|Ji Young Lim displayed an al fresco quality.|
Ji Young Lim showed Tuesday night in a Laureate Series recital with pianist Chih-Yi Chen that she is in the top tier of those claiming a part of that revival. The four works she and Chen played for the International Violin Competition of Indianapolis in the Basile Theater of the Indiana History Center provided the opportunity to focus on the seductive appeal of the romantic approach applied to the core repertoire.
The main focus illustrated by Lim's approach is a flexible, intuitive manner with dynamics and tempo that enlivens the music. A case in point: A recording I own by a recently deceased violinist of considerable fame convinced me as I prepared for this recital that Franz Schubert's Rondo for Violin and Piano in B minor is a kind of potboiler — all about the "wow" factor with not much of musical substance to offer.
The performance that Lim and Chen delivered Tuesday changed my mind. As the opening work of the Laureate Series concert, the Rondo performance thrust the main theme forward in a sprightly, buoyant fashion. There was a lot of subtlety in how Lim managed her tone. There was superior coordination with the pianist in making dynamic variety the key to pushing to the fore question-and-answer passages. The duo lifted the work in my estimation, in that they made sure the music would not seem to be all about display.
The substantial middle of the recital — a piece on each side of intermission — consisted of sonatas by near-contemporaries Edvard Grieg and Johannes Brahms. The Grieg's expansive first movement (Sonata in C minor, op. 45) made the most of the way the work repeatedly gathers its forces after brief lulls. The renewed charges always had something fresh to say. Among the the well-judged movement endings characteristic of the recital was the hushed, placid conclusion of the "Allegretto espressivo alla Romanza."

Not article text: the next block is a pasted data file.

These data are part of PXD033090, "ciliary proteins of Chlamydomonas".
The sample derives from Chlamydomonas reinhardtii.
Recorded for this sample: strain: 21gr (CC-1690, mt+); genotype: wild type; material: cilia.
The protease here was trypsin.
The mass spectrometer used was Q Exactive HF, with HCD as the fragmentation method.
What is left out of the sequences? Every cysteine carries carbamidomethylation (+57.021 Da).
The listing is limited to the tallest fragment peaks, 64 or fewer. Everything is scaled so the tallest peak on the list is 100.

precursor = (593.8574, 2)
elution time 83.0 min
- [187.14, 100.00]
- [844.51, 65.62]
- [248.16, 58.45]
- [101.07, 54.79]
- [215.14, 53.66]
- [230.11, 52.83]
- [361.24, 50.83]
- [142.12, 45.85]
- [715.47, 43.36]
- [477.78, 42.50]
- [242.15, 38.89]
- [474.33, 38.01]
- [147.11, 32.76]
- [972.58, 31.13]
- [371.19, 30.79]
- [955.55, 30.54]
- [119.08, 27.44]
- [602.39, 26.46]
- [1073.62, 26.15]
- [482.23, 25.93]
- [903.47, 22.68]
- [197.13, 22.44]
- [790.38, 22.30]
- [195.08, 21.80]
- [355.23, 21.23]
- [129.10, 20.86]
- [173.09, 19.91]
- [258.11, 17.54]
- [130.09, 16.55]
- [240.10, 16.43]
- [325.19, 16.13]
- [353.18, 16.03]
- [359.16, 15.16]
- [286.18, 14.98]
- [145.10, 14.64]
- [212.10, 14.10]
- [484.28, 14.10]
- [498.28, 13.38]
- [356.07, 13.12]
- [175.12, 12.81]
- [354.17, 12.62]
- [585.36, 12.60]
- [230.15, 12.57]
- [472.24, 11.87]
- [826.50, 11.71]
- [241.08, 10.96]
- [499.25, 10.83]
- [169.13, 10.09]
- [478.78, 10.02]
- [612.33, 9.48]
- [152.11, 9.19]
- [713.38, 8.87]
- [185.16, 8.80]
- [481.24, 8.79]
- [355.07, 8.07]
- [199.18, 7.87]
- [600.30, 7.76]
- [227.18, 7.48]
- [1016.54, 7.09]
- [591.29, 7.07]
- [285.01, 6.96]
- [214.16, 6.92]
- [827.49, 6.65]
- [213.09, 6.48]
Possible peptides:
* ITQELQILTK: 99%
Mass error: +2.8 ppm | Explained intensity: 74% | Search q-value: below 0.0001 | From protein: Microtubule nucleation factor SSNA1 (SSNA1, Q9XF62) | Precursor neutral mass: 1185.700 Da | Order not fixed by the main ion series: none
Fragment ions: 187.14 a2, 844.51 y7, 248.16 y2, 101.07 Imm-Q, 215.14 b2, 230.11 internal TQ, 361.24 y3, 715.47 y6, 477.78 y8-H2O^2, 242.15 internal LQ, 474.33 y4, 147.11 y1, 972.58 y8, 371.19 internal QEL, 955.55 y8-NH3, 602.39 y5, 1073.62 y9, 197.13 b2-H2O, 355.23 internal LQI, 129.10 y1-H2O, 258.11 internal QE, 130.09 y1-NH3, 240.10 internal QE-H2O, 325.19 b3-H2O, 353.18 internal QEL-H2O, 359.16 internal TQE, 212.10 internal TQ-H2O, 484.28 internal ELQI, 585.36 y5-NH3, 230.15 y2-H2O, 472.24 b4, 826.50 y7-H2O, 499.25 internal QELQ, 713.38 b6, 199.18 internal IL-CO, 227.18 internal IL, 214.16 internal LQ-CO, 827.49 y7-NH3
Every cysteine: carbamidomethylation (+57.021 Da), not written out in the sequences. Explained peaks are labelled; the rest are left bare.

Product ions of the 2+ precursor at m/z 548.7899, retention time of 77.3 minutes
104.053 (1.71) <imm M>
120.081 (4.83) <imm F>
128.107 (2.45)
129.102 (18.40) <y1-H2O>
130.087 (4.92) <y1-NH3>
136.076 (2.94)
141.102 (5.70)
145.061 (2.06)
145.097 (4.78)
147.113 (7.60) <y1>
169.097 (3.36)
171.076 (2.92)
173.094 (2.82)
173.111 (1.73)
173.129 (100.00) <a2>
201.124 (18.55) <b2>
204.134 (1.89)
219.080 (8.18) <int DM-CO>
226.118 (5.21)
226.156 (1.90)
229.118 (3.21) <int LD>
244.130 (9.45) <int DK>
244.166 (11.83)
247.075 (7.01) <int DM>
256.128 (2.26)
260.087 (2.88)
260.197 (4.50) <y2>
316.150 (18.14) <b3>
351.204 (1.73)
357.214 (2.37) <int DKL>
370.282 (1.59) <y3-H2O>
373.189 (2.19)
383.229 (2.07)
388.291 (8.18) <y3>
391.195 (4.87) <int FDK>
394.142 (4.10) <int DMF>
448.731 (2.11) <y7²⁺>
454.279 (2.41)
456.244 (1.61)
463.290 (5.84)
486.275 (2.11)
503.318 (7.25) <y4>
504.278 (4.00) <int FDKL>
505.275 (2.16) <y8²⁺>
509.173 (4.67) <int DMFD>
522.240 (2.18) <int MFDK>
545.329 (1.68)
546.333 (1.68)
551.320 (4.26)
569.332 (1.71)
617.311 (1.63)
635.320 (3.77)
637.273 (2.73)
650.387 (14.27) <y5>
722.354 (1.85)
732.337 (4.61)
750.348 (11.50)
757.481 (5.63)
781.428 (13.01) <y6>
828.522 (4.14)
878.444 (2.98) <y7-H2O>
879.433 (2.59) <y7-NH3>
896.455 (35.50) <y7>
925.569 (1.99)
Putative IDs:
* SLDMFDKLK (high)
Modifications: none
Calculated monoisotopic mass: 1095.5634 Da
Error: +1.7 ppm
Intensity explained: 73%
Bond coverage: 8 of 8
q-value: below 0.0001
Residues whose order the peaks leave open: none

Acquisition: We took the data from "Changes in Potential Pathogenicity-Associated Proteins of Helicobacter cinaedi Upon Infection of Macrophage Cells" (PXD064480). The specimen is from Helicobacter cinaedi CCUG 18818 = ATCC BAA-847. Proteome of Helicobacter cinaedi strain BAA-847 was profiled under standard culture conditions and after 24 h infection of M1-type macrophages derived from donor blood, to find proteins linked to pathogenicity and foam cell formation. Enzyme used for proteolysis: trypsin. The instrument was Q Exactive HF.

In Brahms' Sonata No. 3 in D minor, Lim and Chen made common cause with warmth and flexibility in the first movement. The middle two were fully characterized; nothing was offhand, nor did it err in the other direction of inflexible competence. As exciting as the finale was, as the movement progressed, the wildness became a little woolly. But this was the only time the performance almost verged out of control.
It was refreshing to have Jeno Hubay's version of a showpiece on Bizet's Carmen to end the recital. It largely chooses much different themes to emphasize in a different order from what Pablo Sarasate and Franz Waxman came up with. The dire consequences of the gypsy's unfaithfulness are soulfully put forth at the start, with the fate motive uppermost. After the habanera, music associated with Escamillo, the toreador, provides the climactic material. Figuration for the violin was tossed off by Lim, as the pianist stated the Toreador Song melody. Harmonics and trills are quite prominent in Hubay's setting, and Lim was fully up to the task of making these technical flourishes shine.
Called back for an encore, Lim and Chen presented an old-fashioned bit of virtuoso Americana, William Kroll's "Banjo and Fiddle," an evocation of homegrown popular music from long before its excessive commercialization. It was a treat to hear a brief, lighthearted showpiece after a recital so rewardingly loaded with substantial repertoire.